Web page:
Xiaomi sold over 60 million smartphones in 2014, coming third in overall global smartphone sales.
Even though these are tremendous feats, some analysts claim Xiaomi is making small profits from the smartphone division, due to the large price undercuts to win the Chinese audience.
Head of international Hugo Barra tried to give reasons as to how Xiaomi manages to maintain profitability, while still making smartphones much cheaper than the competition.
The first reason is life expectancy, Xiaomi updates its devices for 18 to 24 months, rather than refreshing the range every 6 to 12 months like most companies. The higher life expectancy allows them better deals with component manufacturers, who like the comfort of two guaranteed years of sales.
Xiaomi is also able to cut costs through digital sales and close Chinese manufacturing, meaning overseas the smartphone will cost more, unless Xiaomi plans on setting up factories in Brazil, India and Russia to avoid these cost factors.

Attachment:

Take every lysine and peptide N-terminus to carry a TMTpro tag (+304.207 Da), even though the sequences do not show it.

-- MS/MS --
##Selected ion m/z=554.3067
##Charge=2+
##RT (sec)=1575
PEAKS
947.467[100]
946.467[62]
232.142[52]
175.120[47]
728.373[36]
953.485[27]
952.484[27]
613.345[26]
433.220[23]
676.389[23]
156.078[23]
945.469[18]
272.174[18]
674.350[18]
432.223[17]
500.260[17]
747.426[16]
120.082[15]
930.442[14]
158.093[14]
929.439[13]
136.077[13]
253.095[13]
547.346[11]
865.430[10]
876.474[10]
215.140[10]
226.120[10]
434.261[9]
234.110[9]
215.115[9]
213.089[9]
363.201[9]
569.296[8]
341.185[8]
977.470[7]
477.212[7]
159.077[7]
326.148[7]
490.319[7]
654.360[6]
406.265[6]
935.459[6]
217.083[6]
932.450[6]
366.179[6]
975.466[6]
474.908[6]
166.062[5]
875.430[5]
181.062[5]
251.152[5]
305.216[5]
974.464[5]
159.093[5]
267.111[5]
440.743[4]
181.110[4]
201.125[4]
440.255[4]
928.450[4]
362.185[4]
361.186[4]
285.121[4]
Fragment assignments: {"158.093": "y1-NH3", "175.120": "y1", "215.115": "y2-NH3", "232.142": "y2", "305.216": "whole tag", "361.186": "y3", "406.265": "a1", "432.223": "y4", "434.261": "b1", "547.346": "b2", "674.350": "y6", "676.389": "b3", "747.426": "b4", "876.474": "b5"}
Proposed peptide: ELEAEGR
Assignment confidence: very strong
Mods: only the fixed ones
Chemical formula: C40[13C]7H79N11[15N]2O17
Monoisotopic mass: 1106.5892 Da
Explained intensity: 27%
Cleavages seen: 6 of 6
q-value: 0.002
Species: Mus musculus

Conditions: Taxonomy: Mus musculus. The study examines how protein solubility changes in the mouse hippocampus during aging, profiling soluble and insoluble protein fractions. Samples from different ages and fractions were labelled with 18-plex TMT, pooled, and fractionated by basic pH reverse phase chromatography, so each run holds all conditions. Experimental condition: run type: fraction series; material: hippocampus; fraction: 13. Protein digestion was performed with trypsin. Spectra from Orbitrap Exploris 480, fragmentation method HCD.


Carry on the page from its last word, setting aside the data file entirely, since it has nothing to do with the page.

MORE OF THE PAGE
The amount of service updates and software revenue also allows Xiaomi to make money back from the sale of the device, although it is still not clear how much profit per unit Xiaomi makes on a smartphone like the Redmi.
Xiaomi is still a private company, meaning it is able to maintain day-to-day activities through investment. The company is valued at $45 billion, and rumors say it might hit the stock market in 2015 or 2016.
Once it hits the stock market, Xiaomi will have to be more open about revenue, profit and how it intends to become a profitable entity. For now, it is guesswork and occasional executives talks keeping us informed on the state of Xiaomi.